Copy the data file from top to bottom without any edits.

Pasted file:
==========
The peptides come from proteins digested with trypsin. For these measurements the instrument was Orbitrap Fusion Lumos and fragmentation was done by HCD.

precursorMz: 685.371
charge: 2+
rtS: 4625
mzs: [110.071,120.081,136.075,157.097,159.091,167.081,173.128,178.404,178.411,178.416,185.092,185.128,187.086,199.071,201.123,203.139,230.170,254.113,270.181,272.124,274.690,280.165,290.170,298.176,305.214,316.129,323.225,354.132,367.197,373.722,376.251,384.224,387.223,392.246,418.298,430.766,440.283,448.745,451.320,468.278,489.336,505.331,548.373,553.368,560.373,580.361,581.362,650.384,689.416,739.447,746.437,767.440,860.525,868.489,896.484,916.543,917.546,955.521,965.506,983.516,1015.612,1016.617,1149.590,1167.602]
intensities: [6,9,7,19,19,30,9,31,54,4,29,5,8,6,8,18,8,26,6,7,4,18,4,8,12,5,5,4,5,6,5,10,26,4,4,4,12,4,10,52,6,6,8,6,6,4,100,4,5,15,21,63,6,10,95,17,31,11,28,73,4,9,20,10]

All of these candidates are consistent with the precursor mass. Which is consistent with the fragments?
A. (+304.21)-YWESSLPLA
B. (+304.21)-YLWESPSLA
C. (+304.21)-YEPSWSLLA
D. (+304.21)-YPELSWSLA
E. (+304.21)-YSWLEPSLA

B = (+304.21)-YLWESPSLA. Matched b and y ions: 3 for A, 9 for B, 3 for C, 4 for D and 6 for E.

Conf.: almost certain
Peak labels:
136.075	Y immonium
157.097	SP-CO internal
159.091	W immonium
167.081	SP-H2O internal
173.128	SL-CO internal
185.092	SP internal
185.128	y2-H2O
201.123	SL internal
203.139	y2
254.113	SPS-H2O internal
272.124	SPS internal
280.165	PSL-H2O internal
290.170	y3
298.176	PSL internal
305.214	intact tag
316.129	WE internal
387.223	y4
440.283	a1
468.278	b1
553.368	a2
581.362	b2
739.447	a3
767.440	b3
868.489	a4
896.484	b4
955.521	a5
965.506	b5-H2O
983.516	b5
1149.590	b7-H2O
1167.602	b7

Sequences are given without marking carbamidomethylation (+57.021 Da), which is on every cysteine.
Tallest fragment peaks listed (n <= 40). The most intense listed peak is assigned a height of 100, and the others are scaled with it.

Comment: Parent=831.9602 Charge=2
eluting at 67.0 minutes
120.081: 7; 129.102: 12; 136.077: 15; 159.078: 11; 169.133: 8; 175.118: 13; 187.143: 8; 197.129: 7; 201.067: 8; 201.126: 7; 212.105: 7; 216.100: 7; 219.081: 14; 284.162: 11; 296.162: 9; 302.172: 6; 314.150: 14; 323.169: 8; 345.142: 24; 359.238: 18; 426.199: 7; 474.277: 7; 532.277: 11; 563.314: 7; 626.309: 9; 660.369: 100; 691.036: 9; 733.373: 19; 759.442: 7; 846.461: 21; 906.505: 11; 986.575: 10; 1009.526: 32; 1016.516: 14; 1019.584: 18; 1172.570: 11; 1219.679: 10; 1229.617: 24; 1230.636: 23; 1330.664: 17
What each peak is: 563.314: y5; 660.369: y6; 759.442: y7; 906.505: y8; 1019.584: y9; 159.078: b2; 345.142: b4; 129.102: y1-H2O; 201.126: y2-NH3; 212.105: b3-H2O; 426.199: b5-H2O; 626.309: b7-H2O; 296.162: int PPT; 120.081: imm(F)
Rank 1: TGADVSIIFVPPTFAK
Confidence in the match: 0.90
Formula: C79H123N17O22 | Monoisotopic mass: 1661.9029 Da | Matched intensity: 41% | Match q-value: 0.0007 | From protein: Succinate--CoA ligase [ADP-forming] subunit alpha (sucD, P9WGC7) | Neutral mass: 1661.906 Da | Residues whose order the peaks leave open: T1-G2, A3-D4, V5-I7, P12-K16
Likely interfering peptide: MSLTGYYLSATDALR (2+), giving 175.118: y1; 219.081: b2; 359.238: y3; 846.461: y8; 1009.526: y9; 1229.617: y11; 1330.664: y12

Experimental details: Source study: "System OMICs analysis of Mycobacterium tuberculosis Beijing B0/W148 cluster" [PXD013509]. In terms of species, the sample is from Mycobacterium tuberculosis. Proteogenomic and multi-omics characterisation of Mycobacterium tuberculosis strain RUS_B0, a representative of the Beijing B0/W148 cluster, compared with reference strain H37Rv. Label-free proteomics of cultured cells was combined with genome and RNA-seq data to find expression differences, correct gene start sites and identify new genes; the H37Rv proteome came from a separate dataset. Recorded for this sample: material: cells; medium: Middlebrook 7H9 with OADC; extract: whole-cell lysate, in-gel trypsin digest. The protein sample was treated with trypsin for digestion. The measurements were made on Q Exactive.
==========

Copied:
The peptides come from proteins digested with trypsin. For these measurements the instrument was Orbitrap Fusion Lumos and fragmentation was done by HCD.

precursorMz: 685.371
charge: 2+
rtS: 4625
mzs: [110.071,120.081,136.075,157.097,159.091,167.081,173.128,178.404,178.411,178.416,185.092,185.128,187.086,199.071,201.123,203.139,230.170,254.113,270.181,272.124,274.690,280.165,290.170,298.176,305.214,316.129,323.225,354.132,367.197,373.722,376.251,384.224,387.223,392.246,418.298,430.766,440.283,448.745,451.320,468.278,489.336,505.331,548.373,553.368,560.373,580.361,581.362,650.384,689.416,739.447,746.437,767.440,860.525,868.489,896.484,916.543,917.546,955.521,965.506,983.516,1015.612,1016.617,1149.590,1167.602]
intensities: [6,9,7,19,19,30,9,31,54,4,29,5,8,6,8,18,8,26,6,7,4,18,4,8,12,5,5,4,5,6,5,10,26,4,4,4,12,4,10,52,6,6,8,6,6,4,100,4,5,15,21,63,6,10,95,17,31,11,28,73,4,9,20,10]

All of these candidates are consistent with the precursor mass. Which is consistent with the fragments?
A. (+304.21)-YWESSLPLA
B. (+304.21)-YLWESPSLA
C. (+304.21)-YEPSWSLLA
D. (+304.21)-YPELSWSLA
E. (+304.21)-YSWLEPSLA

B = (+304.21)-YLWESPSLA. Matched b and y ions: 3 for A, 9 for B, 3 for C, 4 for D and 6 for E.

Conf.: almost certain
Peak labels:
136.075	Y immonium
157.097	SP-CO internal
159.091	W immonium
167.081	SP-H2O internal
173.128	SL-CO internal
185.092	SP internal
185.128	y2-H2O
201.123	SL internal
203.139	y2
254.113	SPS-H2O internal
272.124	SPS internal
280.165	PSL-H2O internal
290.170	y3
298.176	PSL internal
305.214	intact tag
316.129	WE internal
387.223	y4
440.283	a1
468.278	b1
553.368	a2
581.362	b2
739.447	a3
767.440	b3
868.489	a4
896.484	b4
955.521	a5
965.506	b5-H2O
983.516	b5
1149.590	b7-H2O
1167.602	b7

Sequences are given without marking carbamidomethylation (+57.021 Da), which is on every cysteine.
Tallest fragment peaks listed (n <= 40). The most intense listed peak is assigned a height of 100, and the others are scaled with it.

Comment: Parent=831.9602 Charge=2
eluting at 67.0 minutes
120.081: 7; 129.102: 12; 136.077: 15; 159.078: 11; 169.133: 8; 175.118: 13; 187.143: 8; 197.129: 7; 201.067: 8; 201.126: 7; 212.105: 7; 216.100: 7; 219.081: 14; 284.162: 11; 296.162: 9; 302.172: 6; 314.150: 14; 323.169: 8; 345.142: 24; 359.238: 18; 426.199: 7; 474.277: 7; 532.277: 11; 563.314: 7; 626.309: 9; 660.369: 100; 691.036: 9; 733.373: 19; 759.442: 7; 846.461: 21; 906.505: 11; 986.575: 10; 1009.526: 32; 1016.516: 14; 1019.584: 18; 1172.570: 11; 1219.679: 10; 1229.617: 24; 1230.636: 23; 1330.664: 17
What each peak is: 563.314: y5; 660.369: y6; 759.442: y7; 906.505: y8; 1019.584: y9; 159.078: b2; 345.142: b4; 129.102: y1-H2O; 201.126: y2-NH3; 212.105: b3-H2O; 426.199: b5-H2O; 626.309: b7-H2O; 296.162: int PPT; 120.081: imm(F)
Rank 1: TGADVSIIFVPPTFAK
Confidence in the match: 0.90
Formula: C79H123N17O22 | Monoisotopic mass: 1661.9029 Da | Matched intensity: 41% | Match q-value: 0.0007 | From protein: Succinate--CoA ligase [ADP-forming] subunit alpha (sucD, P9WGC7) | Neutral mass: 1661.906 Da | Residues whose order the peaks leave open: T1-G2, A3-D4, V5-I7, P12-K16
Likely interfering peptide: MSLTGYYLSATDALR (2+), giving 175.118: y1; 219.081: b2; 359.238: y3; 846.461: y8; 1009.526: y9; 1229.617: y11; 1330.664: y12

Experimental details: Source study: "System OMICs analysis of Mycobacterium tuberculosis Beijing B0/W148 cluster" [PXD013509]. In terms of species, the sample is from Mycobacterium tuberculosis. Proteogenomic and multi-omics characterisation of Mycobacterium tuberculosis strain RUS_B0, a representative of the Beijing B0/W148 cluster, compared with reference strain H37Rv. Label-free proteomics of cultured cells was combined with genome and RNA-seq data to find expression differences, correct gene start sites and identify new genes; the H37Rv proteome came from a separate dataset. Recorded for this sample: material: cells; medium: Middlebrook 7H9 with OADC; extract: whole-cell lysate, in-gel trypsin digest. The protein sample was treated with trypsin for digestion. The measurements were made on Q Exactive.